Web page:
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5 Main arguments of god


Off-Topic Discussions

401 to 450 of 556 << first < prev | 2 | 3 | 4 | 5 | 6 | 7 | 8 | 9 | 10 | 11 | 12 | next > last >>

LilithsThrall wrote:

Of course you could have skimmed it and saw that it was well enough organized to provide the needed information BEFORE you criticized it for being an abstract.

You COULD have done that. But, it provided evidence in support of prayer, so you were compelled to judge it before even reading it.

Posting an abstract that other readers do not necessarily have access to is bad.

Posting a 'scientific' study in support of your argument is bad. The entire purpose of a study is to provide something falsifiable (how quaint in the current context) and any respectable practitioner of science should cringe at the thought of a study being played as winning an argument.

I have reprimanded your foil, BNW, for exactly this, so please don't accuse me of holding this principle merely to support a side in your petty semantic quibble.

Good day, sir.


Sissyl wrote:

The study gave a slight positive correlation for FACE TO FACE prayer. Otherwise put: placebo works, just as it always has. What a surprise. I liked the heart patient study better, it actually showed something interesting. It had a control group, it was randomized, and it checked how people reacted when prayed for with and without their knowledge. Not knowing about it did not help anything, but if you were told about it, it hurt you a little. It opens up a whole new field of income for the churches...

"The doctors say you are not doing well. I represent a whole congregation... And we could be persuaded NOT to pray for you... For a price, of course..."

It's unwise to extrapolate. It could be any aspect of prayer, including social interaction, that accounts for the slight positive effect noted. It needn't be a mere placebo — studies on bedside manner would seem to corroborate the effects.

But as I have said previously, it's best to let the study speak for itself. I don't really think it has any place in this conversation, and we denigrate the process by pretending that studies should be used in contexts such as this.


My point is merely that unless you can properly randomize and control a trial for placebo, any results you find will be explainable by placebo. That direct interaction could affect things stands to reason, of course. The actual reason does not in itself matter, though.

I don't see why you consider referring to studies as arguments would denigrate the process of science, though. It's a pissy way to argue, though, and it's even more painful if the study you refer to doesn't actually say what you want it to.

Shadow Lodge

Evil Lincoln wrote:
Posting a 'scientific' study in support of your argument is bad. The entire purpose of a study is to provide something falsifiable (how quaint in the current context) and any respectable practitioner of science should cringe at the thought of a study being played as winning an argument.

There's no reason people can't provide evidence for their claims, particularly when a number of posters will cry foul if you link something like wiki (which is IMHO 'good enough' for a message board discussion)

There is a vast difference between posting a study that supports your position and posting a study that happens to have keywords that relate to your discussion.

And much like gotham, i deserve a better class of villian...


Yes, but doing a google scholar search to find a relevant study that supports your already-expressed claims is disingenuous. Studies are for advancing the science, not for settling arguments. A study wants holes poked in it. You provide the methods not only so that people can snark away things they disagree with, but so that the results can be reproduced. What we do here is totally not in that spirit.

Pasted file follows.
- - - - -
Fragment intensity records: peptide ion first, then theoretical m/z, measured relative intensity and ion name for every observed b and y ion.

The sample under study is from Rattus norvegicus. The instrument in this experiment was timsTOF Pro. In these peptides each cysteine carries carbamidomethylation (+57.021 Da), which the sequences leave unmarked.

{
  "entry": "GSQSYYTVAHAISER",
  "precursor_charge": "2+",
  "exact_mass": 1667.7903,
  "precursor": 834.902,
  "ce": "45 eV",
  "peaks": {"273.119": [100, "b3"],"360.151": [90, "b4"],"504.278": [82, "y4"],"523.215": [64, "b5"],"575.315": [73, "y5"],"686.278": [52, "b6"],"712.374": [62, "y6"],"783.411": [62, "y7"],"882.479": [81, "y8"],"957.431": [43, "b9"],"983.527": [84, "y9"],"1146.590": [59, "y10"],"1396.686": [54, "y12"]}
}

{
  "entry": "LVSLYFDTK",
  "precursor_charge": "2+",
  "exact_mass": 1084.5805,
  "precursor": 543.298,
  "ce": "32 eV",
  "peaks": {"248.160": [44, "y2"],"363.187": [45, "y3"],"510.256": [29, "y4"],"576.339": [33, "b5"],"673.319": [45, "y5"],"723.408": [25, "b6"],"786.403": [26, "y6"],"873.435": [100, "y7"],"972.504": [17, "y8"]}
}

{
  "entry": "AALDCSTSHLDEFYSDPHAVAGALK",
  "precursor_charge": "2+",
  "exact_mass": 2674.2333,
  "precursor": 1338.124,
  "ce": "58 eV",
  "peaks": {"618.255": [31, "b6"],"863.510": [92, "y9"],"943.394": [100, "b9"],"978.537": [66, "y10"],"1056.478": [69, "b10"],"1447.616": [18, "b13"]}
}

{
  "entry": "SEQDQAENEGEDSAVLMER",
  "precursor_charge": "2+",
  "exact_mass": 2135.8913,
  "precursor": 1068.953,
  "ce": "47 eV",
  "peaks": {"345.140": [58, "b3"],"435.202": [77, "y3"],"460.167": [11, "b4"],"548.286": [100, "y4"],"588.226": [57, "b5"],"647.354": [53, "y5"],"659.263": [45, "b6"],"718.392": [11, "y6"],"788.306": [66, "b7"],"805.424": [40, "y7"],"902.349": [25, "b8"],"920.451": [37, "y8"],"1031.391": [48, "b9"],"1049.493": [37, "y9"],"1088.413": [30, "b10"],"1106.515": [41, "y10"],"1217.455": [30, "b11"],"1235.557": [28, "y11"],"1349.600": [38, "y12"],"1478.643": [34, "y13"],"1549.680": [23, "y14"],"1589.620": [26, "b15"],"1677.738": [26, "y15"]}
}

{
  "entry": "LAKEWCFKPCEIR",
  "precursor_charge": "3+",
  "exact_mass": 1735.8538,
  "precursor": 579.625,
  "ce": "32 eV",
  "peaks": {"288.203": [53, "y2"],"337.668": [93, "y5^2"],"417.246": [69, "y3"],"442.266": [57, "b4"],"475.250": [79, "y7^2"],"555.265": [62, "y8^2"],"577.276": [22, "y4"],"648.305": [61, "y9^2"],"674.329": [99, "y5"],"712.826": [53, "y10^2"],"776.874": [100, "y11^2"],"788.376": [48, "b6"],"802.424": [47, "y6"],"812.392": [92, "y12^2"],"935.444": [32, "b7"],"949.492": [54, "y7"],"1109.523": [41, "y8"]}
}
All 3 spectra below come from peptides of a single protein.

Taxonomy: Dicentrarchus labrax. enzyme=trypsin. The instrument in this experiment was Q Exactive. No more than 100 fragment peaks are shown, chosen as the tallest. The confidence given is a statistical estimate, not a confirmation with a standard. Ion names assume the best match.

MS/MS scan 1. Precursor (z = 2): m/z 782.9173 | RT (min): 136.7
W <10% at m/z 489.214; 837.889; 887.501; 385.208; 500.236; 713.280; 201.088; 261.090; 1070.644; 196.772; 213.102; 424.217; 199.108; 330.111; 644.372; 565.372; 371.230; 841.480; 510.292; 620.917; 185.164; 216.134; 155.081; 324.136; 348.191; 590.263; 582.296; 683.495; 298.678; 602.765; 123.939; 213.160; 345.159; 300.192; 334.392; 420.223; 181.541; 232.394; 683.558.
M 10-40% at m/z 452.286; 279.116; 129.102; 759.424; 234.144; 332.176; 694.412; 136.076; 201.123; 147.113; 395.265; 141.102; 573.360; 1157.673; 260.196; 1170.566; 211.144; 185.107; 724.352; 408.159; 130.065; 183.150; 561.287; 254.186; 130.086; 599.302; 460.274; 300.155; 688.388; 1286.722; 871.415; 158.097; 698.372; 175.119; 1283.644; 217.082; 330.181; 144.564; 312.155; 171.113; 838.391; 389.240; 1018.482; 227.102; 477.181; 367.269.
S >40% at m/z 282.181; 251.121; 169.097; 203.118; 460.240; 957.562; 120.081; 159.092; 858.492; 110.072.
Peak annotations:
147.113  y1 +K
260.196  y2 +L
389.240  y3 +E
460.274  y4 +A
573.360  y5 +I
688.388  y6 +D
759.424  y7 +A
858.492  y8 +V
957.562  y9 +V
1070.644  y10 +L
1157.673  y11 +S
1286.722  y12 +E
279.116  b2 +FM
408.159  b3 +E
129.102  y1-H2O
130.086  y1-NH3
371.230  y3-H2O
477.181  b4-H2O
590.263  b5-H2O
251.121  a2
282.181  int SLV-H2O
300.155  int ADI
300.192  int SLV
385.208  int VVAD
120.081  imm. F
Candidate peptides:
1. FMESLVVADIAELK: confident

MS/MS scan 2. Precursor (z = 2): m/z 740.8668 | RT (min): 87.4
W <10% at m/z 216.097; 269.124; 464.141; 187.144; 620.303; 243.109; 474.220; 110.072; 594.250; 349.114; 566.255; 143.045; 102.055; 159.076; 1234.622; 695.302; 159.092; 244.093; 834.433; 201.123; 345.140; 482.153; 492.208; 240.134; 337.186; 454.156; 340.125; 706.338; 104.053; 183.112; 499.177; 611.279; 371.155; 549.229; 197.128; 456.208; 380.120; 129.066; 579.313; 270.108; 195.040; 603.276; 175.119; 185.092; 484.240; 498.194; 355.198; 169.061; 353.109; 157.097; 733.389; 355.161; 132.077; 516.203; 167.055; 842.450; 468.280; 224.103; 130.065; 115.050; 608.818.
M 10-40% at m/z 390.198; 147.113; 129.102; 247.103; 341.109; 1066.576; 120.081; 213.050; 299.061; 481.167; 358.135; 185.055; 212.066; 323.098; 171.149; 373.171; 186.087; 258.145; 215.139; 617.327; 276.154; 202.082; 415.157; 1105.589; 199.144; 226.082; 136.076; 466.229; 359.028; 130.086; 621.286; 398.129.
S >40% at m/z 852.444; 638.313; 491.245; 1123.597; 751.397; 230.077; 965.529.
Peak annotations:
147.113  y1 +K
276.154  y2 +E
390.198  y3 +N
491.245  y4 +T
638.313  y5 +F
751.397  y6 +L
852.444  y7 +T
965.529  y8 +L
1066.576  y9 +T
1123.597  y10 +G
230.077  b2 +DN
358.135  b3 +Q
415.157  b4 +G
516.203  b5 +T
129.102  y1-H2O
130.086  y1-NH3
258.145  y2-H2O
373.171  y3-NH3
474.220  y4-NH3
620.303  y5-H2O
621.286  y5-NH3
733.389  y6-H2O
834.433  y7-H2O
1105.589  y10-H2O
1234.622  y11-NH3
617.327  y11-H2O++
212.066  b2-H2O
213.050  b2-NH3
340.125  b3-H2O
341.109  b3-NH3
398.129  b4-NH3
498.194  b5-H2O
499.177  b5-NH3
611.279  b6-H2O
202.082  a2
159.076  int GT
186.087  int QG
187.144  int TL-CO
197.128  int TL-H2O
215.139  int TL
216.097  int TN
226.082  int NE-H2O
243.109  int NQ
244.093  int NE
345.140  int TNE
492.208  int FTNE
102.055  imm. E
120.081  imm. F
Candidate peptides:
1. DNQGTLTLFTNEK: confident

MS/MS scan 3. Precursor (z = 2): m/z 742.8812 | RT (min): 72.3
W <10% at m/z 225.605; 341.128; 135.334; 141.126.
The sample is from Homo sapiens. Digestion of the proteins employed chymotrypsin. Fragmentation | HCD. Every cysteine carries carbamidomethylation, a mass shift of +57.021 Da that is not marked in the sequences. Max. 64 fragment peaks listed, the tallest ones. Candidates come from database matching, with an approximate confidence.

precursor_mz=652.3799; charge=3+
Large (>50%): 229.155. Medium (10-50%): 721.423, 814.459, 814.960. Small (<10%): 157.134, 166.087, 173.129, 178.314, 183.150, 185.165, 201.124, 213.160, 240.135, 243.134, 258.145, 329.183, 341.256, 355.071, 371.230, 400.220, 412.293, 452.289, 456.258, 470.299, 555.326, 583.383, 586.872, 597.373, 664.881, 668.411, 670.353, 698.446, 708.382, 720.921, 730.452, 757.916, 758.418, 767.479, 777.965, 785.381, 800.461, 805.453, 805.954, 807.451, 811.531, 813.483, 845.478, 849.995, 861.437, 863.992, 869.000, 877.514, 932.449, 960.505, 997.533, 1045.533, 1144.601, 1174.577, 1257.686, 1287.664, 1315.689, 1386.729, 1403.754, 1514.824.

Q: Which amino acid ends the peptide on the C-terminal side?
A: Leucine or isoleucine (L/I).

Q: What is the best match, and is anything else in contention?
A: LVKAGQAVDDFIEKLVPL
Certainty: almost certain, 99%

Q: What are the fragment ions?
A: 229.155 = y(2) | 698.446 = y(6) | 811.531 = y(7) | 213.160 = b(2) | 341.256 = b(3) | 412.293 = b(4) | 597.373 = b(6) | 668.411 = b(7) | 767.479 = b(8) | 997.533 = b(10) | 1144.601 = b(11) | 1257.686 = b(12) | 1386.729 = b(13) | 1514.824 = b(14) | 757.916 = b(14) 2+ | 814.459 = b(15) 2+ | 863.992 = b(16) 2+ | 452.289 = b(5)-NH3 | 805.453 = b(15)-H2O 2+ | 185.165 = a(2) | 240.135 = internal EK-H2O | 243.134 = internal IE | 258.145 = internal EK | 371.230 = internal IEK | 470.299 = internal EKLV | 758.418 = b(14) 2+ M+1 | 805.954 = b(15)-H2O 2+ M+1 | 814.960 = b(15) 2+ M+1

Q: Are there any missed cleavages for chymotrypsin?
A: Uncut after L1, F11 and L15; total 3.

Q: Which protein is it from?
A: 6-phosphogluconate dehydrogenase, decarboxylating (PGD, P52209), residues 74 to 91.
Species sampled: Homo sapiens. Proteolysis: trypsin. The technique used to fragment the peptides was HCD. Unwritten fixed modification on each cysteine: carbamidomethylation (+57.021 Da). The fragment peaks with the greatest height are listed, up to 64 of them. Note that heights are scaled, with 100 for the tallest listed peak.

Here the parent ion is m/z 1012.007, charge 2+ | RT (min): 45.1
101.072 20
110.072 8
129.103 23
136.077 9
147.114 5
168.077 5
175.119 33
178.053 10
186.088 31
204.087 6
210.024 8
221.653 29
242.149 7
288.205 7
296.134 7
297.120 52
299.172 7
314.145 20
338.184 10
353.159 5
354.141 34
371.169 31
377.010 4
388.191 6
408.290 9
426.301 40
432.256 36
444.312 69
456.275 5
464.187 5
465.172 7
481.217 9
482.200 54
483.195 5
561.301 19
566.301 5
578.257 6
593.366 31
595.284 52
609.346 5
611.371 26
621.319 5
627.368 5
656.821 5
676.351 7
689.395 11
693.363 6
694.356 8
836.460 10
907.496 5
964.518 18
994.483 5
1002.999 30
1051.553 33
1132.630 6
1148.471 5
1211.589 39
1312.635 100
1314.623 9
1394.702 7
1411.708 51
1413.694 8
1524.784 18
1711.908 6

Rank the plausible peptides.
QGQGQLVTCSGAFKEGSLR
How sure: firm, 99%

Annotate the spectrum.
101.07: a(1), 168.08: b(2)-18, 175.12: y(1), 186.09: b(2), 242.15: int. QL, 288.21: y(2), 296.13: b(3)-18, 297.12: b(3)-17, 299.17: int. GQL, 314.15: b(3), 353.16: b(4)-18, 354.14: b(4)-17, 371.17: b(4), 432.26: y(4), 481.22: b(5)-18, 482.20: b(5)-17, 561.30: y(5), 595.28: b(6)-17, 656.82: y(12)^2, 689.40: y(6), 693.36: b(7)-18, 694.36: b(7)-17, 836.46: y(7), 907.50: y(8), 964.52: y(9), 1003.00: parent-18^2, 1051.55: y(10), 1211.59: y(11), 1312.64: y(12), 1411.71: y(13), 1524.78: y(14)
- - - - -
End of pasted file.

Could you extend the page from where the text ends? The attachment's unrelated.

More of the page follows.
Don't get me wrong, the impulse to verify your claims is laudable! But there's such a thing as abusing the literature.

Note that even my reading the study was turned into a point of argument upthread.

Shadow Lodge

Evil Lincoln wrote:
Yes, but doing a google scholar search to find a relevant study that supports your already-expressed claims is disingenuous.

...how on earth do you reach THAT conclusion?

I'm not saying that's ALL you should do to demonstrate a conclusion, but if someone calls one of my ideas insane, false, or un evidenced its not like i can make every single piece of evidence i used to reach that conclussion available on an internet forum .

Quote:
Studies are for advancing the science, not for settling arguments. A study wants holes poked in it. You provide the methods not only so that people can snark away things they disagree with, but so that the results can be reproduced. What we do here is totally not in that spirit.

Ideas do trickle down into the general population. This is a good thing.

Quote:
Don't get me wrong, the impulse to verify your claims is laudable! But there's such a thing as abusing the literature.

There is, but you've mistakenly identified what constitutes abuse. Mis attributing a statement that the article doesn't say is abuse (and very common) , but not using it isn't. Its a study, not an icon.

If a study is being used like a known fact on a subject that's still controversial then someone else can Google another study showing the opposite.

I'm curious how you think people should prove their points.

Quote:
Note that even my reading the study was turned into a point of argument upthread.

Some people don't like facts.


Klaus van der Kroft wrote:

Love God, love your Neighbour, and love Yourself always works pretty good for me as a baseline. But being religious doesn't mean you scrap your critical thought; much on the contrary, you apply it to your faith. We are supposed to question it constantly. As John Paul II said, you cannot know if you really believe in something unless you put your faith to the test.